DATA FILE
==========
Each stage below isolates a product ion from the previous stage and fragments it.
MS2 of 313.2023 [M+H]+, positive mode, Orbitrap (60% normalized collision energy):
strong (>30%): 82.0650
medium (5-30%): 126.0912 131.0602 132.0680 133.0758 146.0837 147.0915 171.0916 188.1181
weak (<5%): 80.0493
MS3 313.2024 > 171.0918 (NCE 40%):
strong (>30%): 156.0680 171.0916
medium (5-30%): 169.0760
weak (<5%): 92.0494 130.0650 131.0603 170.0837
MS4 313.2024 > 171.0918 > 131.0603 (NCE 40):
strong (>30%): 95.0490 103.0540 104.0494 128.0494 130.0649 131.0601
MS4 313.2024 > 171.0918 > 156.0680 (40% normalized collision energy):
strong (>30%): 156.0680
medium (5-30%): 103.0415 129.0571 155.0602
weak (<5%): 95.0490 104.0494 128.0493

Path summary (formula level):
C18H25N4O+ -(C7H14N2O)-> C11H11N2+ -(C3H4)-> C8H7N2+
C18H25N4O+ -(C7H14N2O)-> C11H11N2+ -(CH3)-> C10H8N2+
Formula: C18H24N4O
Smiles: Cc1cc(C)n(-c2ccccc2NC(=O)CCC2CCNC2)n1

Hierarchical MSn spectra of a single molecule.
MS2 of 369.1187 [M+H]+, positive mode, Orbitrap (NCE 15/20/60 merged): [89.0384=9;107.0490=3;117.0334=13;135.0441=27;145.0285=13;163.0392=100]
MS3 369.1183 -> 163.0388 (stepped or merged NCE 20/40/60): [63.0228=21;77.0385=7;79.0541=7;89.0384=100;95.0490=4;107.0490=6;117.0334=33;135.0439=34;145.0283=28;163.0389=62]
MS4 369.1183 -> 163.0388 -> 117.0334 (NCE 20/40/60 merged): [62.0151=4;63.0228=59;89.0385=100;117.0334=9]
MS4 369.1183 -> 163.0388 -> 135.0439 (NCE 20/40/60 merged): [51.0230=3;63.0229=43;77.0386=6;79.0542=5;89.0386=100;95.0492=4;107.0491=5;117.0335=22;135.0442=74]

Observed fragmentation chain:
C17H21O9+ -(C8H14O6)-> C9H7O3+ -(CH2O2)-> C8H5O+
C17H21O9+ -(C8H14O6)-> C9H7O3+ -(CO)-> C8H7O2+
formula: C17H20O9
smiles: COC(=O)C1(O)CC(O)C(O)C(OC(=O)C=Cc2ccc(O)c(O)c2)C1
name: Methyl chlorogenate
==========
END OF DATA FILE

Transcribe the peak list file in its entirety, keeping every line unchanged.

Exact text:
Each stage below isolates a product ion from the previous stage and fragments it.
MS2 of 313.2023 [M+H]+, positive mode, Orbitrap (60% normalized collision energy):
strong (>30%): 82.0650
medium (5-30%): 126.0912 131.0602 132.0680 133.0758 146.0837 147.0915 171.0916 188.1181
weak (<5%): 80.0493
MS3 313.2024 > 171.0918 (NCE 40%):
strong (>30%): 156.0680 171.0916
medium (5-30%): 169.0760
weak (<5%): 92.0494 130.0650 131.0603 170.0837
MS4 313.2024 > 171.0918 > 131.0603 (NCE 40):
strong (>30%): 95.0490 103.0540 104.0494 128.0494 130.0649 131.0601
MS4 313.2024 > 171.0918 > 156.0680 (40% normalized collision energy):
strong (>30%): 156.0680
medium (5-30%): 103.0415 129.0571 155.0602
weak (<5%): 95.0490 104.0494 128.0493

Path summary (formula level):
C18H25N4O+ -(C7H14N2O)-> C11H11N2+ -(C3H4)-> C8H7N2+
C18H25N4O+ -(C7H14N2O)-> C11H11N2+ -(CH3)-> C10H8N2+
Formula: C18H24N4O
Smiles: Cc1cc(C)n(-c2ccccc2NC(=O)CCC2CCNC2)n1

Hierarchical MSn spectra of a single molecule.
MS2 of 369.1187 [M+H]+, positive mode, Orbitrap (NCE 15/20/60 merged): [89.0384=9;107.0490=3;117.0334=13;135.0441=27;145.0285=13;163.0392=100]
MS3 369.1183 -> 163.0388 (stepped or merged NCE 20/40/60): [63.0228=21;77.0385=7;79.0541=7;89.0384=100;95.0490=4;107.0490=6;117.0334=33;135.0439=34;145.0283=28;163.0389=62]
MS4 369.1183 -> 163.0388 -> 117.0334 (NCE 20/40/60 merged): [62.0151=4;63.0228=59;89.0385=100;117.0334=9]
MS4 369.1183 -> 163.0388 -> 135.0439 (NCE 20/40/60 merged): [51.0230=3;63.0229=43;77.0386=6;79.0542=5;89.0386=100;95.0492=4;107.0491=5;117.0335=22;135.0442=74]

Observed fragmentation chain:
C17H21O9+ -(C8H14O6)-> C9H7O3+ -(CH2O2)-> C8H5O+
C17H21O9+ -(C8H14O6)-> C9H7O3+ -(CO)-> C8H7O2+
formula: C17H20O9
smiles: COC(=O)C1(O)CC(O)C(O)C(OC(=O)C=Cc2ccc(O)c(O)c2)C1
name: Methyl chlorogenate